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Lawsuit asks court to permanently stop Project Pascalis from moving forward in Aiken

A lawsuit filed Tuesday morning could bring Aiken's Project Pascalis downtown redevelopment project to a halt. 

Six residents of the city, the Historic Aiken Foundation, the Green Boundary Foundation and the South Carolina Public Interest Foundation have filed suit over the downtown redevelopment project against the Aiken City Council, the Aiken Municipal Development Commission, the Aiken Design Review Board, RPM Development Partners, Raines, city attorney Gary Smith and John or Jane Does 1-10. 

The lawsuit asks the court to permanently stop the project after issuing an order declaring the actions of the city, the Design Review Board and the Aiken Municipal Development Commission are improper because those actions violate the South Carolina Community Development Law, the South Carolina Local Government Comprehensive Planning Act of 1994, the city's ordinances and customs, state ethics laws, and the South Carolina Freedom of Information Act. 

Project Pascalis is the city's name for the $75 million downtown Aiken redevelopment project being shepherded by the Aiken Municipal Development Commission. The project calls for redeveloping properties in the block surrounded by Laurens Street, Richland Avenue, Newberry Street and Park Avenue.

The plan, as proposed, calls for the demolition of the former Hotel Aiken and buildings next to it on Laurens Street and their replacement by a 100-room hotel. Several buildings at the corner of Newberry Street and Richland Avenue would be demolished and replaced by an apartment complex and a parking garage, with the new building footprint extending out into what is currently the southbound lane of Newberry Street. The former city municipal building on Park Avenue would be expanded into a conference center.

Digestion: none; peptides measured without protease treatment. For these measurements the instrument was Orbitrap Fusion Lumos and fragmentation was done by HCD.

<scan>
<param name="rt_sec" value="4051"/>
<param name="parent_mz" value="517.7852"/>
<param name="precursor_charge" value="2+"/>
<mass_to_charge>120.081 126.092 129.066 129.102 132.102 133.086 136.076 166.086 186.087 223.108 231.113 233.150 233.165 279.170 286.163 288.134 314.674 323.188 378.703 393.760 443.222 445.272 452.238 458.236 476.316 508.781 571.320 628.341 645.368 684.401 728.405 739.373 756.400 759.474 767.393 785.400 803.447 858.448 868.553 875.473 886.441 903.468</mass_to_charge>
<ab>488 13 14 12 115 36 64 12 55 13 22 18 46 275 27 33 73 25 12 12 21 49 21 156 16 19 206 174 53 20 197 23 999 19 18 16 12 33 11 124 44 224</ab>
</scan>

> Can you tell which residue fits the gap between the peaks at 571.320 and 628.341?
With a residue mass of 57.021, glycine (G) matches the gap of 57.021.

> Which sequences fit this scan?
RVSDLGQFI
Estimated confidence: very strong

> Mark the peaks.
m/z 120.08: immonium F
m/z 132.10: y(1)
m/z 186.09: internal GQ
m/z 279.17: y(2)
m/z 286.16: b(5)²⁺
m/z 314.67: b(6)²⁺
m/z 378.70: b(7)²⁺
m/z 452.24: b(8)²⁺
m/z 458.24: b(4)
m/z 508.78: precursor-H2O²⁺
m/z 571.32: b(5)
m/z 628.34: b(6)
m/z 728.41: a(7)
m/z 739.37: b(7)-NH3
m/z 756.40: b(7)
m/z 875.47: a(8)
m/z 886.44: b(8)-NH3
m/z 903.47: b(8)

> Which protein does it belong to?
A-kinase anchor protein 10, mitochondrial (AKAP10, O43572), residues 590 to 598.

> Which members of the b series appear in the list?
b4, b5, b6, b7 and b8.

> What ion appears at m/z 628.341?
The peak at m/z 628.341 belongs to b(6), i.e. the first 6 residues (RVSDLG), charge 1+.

The six residents of the city are David W. Blake, Luis E. Rinaldini, former Aiken City Councilman Dick Dewar, Jenne Stoker, Beatrice B. McGhee and Gail King. Rinaldini is a leader with the Do It Right Alliance, a group opposed to the city's current plans for Project Pascalis. 

Attorneys W. Andrew Gowder Jr. of Charleston, Michael T. Rose of Summerville and James G. Carpenter of Greenville filed the lawsuit Tuesday morning in the Aiken County Court of Common Pleas.

The named defendants are Aiken Mayor Rick Osbon and Aiken City Council members Kay Brohl, Gail Diggs, Ed Girardeau, Andrea Gregory, Lessie Price and Ed Woltz in their official capacity; the Aiken Municipal Development Commission; Aiken Economic Development Director and Aiken Municipal Development Commission Executive Director Tim O'Briant in his official capacity; Aiken Municipal Development Commission members Keith Wood, Catina Broadwater, Marty Gillam, J. David Jameson, Stuart MacVean, Philip Merry, Chad Matthews, Doug Slaughter and Chris Verenes in their official capacity; Aiken Design Review Board members McDonald Law, John McMichael, Katy Lipscomb, Ben Lott, Ahmad Mikell, Hannah Robbins and Josh Stewart in their official capacity; RPM Development Partners; Raines Company and Raines Development; and John or Jane Does 1-10. 

Plaintiffs allege multiple violations

The plaintiffs allege 15 violations of the South Carolina Community Development Law.

Most of the allegations center on a plan the Aiken City Council approved in 2020 on the recommendation of the Aiken Municipal Development Commission for Hotel Aiken. 

The plaintiffs allege that the Aiken Municipal Development Commission's approval of the plan was improper because it does not focus on a blighted or a conservation area, because no public hearing was held by the commission before the plan was selected and because the redevelopment plan approved doesn't resemble the current plans for Project Pascalis.

The plaintiffs also allege that the Aiken City Council authorized a purchase and sale agreement between the Aiken Municipal Development Commission and RPM without a properly selected redevelopment plan, and its issuance of $9.5 million in bonds was improper because no redevelopment plan was selected.